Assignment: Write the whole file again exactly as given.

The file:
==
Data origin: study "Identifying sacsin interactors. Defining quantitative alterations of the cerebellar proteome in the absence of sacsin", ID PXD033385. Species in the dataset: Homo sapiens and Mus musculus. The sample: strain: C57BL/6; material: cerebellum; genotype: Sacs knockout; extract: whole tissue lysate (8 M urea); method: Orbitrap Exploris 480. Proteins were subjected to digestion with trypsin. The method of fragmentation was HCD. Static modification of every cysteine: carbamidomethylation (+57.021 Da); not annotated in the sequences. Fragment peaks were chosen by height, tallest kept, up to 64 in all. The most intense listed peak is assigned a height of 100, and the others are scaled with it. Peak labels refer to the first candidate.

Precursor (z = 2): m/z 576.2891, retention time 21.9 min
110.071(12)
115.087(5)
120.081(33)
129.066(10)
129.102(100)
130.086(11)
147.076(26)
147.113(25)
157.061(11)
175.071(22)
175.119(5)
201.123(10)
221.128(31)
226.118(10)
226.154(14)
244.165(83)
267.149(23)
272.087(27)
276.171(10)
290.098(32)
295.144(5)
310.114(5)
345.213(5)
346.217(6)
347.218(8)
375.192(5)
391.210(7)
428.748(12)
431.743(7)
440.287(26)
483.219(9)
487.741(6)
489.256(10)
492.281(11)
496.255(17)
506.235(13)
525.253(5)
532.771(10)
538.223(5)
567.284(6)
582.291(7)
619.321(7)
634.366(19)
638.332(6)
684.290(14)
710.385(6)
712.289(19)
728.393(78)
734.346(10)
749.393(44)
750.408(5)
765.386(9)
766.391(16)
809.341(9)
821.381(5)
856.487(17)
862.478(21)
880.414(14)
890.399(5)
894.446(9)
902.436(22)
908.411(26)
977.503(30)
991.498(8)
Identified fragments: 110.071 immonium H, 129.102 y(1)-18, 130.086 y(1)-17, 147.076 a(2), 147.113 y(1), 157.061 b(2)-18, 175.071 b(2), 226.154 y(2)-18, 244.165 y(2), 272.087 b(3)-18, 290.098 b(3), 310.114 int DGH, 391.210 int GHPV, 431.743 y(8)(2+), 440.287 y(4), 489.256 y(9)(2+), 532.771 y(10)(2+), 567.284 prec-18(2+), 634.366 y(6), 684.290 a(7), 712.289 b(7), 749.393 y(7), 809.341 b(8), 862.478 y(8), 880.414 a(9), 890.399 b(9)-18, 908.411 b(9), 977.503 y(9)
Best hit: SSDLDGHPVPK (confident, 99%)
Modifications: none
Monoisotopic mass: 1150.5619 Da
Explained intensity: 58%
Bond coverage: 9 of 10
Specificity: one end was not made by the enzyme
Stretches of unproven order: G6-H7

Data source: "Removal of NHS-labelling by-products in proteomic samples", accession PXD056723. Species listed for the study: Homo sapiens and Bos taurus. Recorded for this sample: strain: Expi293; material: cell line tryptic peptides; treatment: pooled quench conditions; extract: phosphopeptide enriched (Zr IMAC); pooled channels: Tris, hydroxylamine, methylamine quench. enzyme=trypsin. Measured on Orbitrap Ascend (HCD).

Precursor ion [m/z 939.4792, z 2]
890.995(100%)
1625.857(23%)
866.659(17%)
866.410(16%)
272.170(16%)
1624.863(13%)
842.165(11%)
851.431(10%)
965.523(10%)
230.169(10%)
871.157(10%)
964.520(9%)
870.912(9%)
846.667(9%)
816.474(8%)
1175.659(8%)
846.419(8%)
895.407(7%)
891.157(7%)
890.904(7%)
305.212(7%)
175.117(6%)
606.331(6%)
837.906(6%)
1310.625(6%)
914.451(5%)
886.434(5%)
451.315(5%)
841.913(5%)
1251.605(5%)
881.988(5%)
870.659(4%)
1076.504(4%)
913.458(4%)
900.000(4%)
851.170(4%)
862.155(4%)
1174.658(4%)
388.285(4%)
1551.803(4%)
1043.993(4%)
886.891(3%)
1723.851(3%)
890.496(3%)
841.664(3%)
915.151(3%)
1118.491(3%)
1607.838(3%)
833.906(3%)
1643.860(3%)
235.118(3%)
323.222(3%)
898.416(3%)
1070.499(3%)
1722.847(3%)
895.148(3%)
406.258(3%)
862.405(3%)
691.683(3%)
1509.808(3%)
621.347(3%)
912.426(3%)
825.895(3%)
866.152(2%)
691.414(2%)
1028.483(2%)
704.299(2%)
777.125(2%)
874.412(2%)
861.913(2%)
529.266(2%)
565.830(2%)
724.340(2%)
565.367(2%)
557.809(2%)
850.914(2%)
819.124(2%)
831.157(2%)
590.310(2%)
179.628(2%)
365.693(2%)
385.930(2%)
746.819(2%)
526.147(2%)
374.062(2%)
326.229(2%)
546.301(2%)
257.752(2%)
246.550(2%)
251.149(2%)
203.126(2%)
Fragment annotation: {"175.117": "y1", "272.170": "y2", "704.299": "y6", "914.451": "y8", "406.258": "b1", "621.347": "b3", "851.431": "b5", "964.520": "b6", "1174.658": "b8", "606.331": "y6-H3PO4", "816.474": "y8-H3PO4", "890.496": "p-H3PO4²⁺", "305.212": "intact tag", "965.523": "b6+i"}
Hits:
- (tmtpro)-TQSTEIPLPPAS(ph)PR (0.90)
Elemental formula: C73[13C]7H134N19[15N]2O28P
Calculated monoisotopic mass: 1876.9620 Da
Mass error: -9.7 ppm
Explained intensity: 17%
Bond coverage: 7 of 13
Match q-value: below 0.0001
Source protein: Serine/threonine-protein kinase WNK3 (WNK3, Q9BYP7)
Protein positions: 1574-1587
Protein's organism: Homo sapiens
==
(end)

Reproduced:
Data origin: study "Identifying sacsin interactors. Defining quantitative alterations of the cerebellar proteome in the absence of sacsin", ID PXD033385. Species in the dataset: Homo sapiens and Mus musculus. The sample: strain: C57BL/6; material: cerebellum; genotype: Sacs knockout; extract: whole tissue lysate (8 M urea); method: Orbitrap Exploris 480. Proteins were subjected to digestion with trypsin. The method of fragmentation was HCD. Static modification of every cysteine: carbamidomethylation (+57.021 Da); not annotated in the sequences. Fragment peaks were chosen by height, tallest kept, up to 64 in all. The most intense listed peak is assigned a height of 100, and the others are scaled with it. Peak labels refer to the first candidate.

Precursor (z = 2): m/z 576.2891, retention time 21.9 min
110.071(12)
115.087(5)
120.081(33)
129.066(10)
129.102(100)
130.086(11)
147.076(26)
147.113(25)
157.061(11)
175.071(22)
175.119(5)
201.123(10)
221.128(31)
226.118(10)
226.154(14)
244.165(83)
267.149(23)
272.087(27)
276.171(10)
290.098(32)
295.144(5)
310.114(5)
345.213(5)
346.217(6)
347.218(8)
375.192(5)
391.210(7)
428.748(12)
431.743(7)
440.287(26)
483.219(9)
487.741(6)
489.256(10)
492.281(11)
496.255(17)
506.235(13)
525.253(5)
532.771(10)
538.223(5)
567.284(6)
582.291(7)
619.321(7)
634.366(19)
638.332(6)
684.290(14)
710.385(6)
712.289(19)
728.393(78)
734.346(10)
749.393(44)
750.408(5)
765.386(9)
766.391(16)
809.341(9)
821.381(5)
856.487(17)
862.478(21)
880.414(14)
890.399(5)
894.446(9)
902.436(22)
908.411(26)
977.503(30)
991.498(8)
Identified fragments: 110.071 immonium H, 129.102 y(1)-18, 130.086 y(1)-17, 147.076 a(2), 147.113 y(1), 157.061 b(2)-18, 175.071 b(2), 226.154 y(2)-18, 244.165 y(2), 272.087 b(3)-18, 290.098 b(3), 310.114 int DGH, 391.210 int GHPV, 431.743 y(8)(2+), 440.287 y(4), 489.256 y(9)(2+), 532.771 y(10)(2+), 567.284 prec-18(2+), 634.366 y(6), 684.290 a(7), 712.289 b(7), 749.393 y(7), 809.341 b(8), 862.478 y(8), 880.414 a(9), 890.399 b(9)-18, 908.411 b(9), 977.503 y(9)
Best hit: SSDLDGHPVPK (confident, 99%)
Modifications: none
Monoisotopic mass: 1150.5619 Da
Explained intensity: 58%
Bond coverage: 9 of 10
Specificity: one end was not made by the enzyme
Stretches of unproven order: G6-H7

Data source: "Removal of NHS-labelling by-products in proteomic samples", accession PXD056723. Species listed for the study: Homo sapiens and Bos taurus. Recorded for this sample: strain: Expi293; material: cell line tryptic peptides; treatment: pooled quench conditions; extract: phosphopeptide enriched (Zr IMAC); pooled channels: Tris, hydroxylamine, methylamine quench. enzyme=trypsin. Measured on Orbitrap Ascend (HCD).

Precursor ion [m/z 939.4792, z 2]
890.995(100%)
1625.857(23%)
866.659(17%)
866.410(16%)
272.170(16%)
1624.863(13%)
842.165(11%)
851.431(10%)
965.523(10%)
230.169(10%)
871.157(10%)
964.520(9%)
870.912(9%)
846.667(9%)
816.474(8%)
1175.659(8%)
846.419(8%)
895.407(7%)
891.157(7%)
890.904(7%)
305.212(7%)
175.117(6%)
606.331(6%)
837.906(6%)
1310.625(6%)
914.451(5%)
886.434(5%)
451.315(5%)
841.913(5%)
1251.605(5%)
881.988(5%)
870.659(4%)
1076.504(4%)
913.458(4%)
900.000(4%)
851.170(4%)
862.155(4%)
1174.658(4%)
388.285(4%)
1551.803(4%)
1043.993(4%)
886.891(3%)
1723.851(3%)
890.496(3%)
841.664(3%)
915.151(3%)
1118.491(3%)
1607.838(3%)
833.906(3%)
1643.860(3%)
235.118(3%)
323.222(3%)
898.416(3%)
1070.499(3%)
1722.847(3%)
895.148(3%)
406.258(3%)
862.405(3%)
691.683(3%)
1509.808(3%)
621.347(3%)
912.426(3%)
825.895(3%)
866.152(2%)
691.414(2%)
1028.483(2%)
704.299(2%)
777.125(2%)
874.412(2%)
861.913(2%)
529.266(2%)
565.830(2%)
724.340(2%)
565.367(2%)
557.809(2%)
850.914(2%)
819.124(2%)
831.157(2%)
590.310(2%)
179.628(2%)
365.693(2%)
385.930(2%)
746.819(2%)
526.147(2%)
374.062(2%)
326.229(2%)
546.301(2%)
257.752(2%)
246.550(2%)
251.149(2%)
203.126(2%)
Fragment annotation: {"175.117": "y1", "272.170": "y2", "704.299": "y6", "914.451": "y8", "406.258": "b1", "621.347": "b3", "851.431": "b5", "964.520": "b6", "1174.658": "b8", "606.331": "y6-H3PO4", "816.474": "y8-H3PO4", "890.496": "p-H3PO4²⁺", "305.212": "intact tag", "965.523": "b6+i"}
Hits:
- (tmtpro)-TQSTEIPLPPAS(ph)PR (0.90)
Elemental formula: C73[13C]7H134N19[15N]2O28P
Calculated monoisotopic mass: 1876.9620 Da
Mass error: -9.7 ppm
Explained intensity: 17%
Bond coverage: 7 of 13
Match q-value: below 0.0001
Source protein: Serine/threonine-protein kinase WNK3 (WNK3, Q9BYP7)
Protein positions: 1574-1587
Protein's organism: Homo sapiens